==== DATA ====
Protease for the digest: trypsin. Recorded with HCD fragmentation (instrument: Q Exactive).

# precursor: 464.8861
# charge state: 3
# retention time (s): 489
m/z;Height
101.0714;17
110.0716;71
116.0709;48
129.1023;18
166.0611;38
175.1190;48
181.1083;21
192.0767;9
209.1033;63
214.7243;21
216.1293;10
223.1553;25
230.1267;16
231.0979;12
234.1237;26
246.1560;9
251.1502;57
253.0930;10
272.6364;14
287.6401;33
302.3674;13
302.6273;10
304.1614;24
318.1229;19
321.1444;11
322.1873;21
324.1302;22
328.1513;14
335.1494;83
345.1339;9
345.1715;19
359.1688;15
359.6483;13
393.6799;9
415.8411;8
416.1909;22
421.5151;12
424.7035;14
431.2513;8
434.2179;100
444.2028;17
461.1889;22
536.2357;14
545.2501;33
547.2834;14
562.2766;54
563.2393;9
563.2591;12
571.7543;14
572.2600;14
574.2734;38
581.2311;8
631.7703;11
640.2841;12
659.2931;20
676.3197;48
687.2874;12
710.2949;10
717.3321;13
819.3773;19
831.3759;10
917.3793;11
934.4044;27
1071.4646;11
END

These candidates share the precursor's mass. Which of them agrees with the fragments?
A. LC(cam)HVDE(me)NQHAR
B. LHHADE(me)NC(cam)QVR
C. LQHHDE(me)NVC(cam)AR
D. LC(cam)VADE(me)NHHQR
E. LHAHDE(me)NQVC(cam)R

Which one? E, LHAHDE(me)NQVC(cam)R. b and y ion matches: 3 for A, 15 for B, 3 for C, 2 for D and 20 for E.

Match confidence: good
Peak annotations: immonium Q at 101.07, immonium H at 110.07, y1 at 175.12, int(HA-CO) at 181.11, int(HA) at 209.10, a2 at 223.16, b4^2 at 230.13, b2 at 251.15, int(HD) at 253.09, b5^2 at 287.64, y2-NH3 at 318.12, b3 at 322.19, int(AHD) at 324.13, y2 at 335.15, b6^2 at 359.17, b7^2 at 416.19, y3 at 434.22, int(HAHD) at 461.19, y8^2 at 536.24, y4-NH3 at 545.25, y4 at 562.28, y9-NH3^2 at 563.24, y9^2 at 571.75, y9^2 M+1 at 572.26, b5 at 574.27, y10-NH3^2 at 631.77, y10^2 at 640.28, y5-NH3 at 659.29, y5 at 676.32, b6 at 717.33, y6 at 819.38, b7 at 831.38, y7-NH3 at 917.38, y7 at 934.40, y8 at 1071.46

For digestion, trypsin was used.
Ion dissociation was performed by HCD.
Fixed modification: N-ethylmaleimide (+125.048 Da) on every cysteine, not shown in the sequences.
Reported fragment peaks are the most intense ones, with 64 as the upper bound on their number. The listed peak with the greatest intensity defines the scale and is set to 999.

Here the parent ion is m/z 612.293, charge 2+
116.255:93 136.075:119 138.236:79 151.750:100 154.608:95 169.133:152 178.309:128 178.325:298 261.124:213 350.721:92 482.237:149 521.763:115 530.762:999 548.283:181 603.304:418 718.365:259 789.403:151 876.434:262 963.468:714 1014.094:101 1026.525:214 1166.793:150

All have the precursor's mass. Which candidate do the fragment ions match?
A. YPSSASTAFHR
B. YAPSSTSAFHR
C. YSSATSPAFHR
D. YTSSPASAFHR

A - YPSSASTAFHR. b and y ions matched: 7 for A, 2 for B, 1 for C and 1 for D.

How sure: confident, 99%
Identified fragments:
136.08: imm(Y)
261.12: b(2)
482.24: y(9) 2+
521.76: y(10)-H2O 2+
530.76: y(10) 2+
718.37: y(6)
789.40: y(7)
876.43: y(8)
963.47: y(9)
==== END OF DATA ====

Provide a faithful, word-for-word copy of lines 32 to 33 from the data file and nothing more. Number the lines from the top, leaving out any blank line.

324.1302;22
328.1513;14